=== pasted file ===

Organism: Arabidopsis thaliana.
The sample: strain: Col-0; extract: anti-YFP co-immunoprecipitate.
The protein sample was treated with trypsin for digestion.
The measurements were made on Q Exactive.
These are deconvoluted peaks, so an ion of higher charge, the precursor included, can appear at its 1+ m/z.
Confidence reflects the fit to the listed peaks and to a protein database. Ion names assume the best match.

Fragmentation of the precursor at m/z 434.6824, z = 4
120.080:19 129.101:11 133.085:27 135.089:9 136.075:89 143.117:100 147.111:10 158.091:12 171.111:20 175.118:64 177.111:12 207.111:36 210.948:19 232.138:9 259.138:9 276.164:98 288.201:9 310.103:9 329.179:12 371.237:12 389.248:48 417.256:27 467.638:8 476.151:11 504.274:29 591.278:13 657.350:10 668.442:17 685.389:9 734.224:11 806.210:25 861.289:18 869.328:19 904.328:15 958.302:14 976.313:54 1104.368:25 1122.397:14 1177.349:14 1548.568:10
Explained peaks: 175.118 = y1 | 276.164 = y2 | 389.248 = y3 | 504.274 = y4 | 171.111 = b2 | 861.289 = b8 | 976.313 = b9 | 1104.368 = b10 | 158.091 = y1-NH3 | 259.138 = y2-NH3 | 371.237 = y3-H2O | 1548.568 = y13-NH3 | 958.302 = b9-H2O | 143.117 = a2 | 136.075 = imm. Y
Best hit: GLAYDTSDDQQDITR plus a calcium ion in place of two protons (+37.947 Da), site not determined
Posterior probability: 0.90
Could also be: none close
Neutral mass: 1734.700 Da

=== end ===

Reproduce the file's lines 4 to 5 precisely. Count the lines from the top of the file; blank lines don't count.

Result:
The measurements were made on Q Exactive.
These are deconvoluted peaks, so an ion of higher charge, the precursor included, can appear at its 1+ m/z.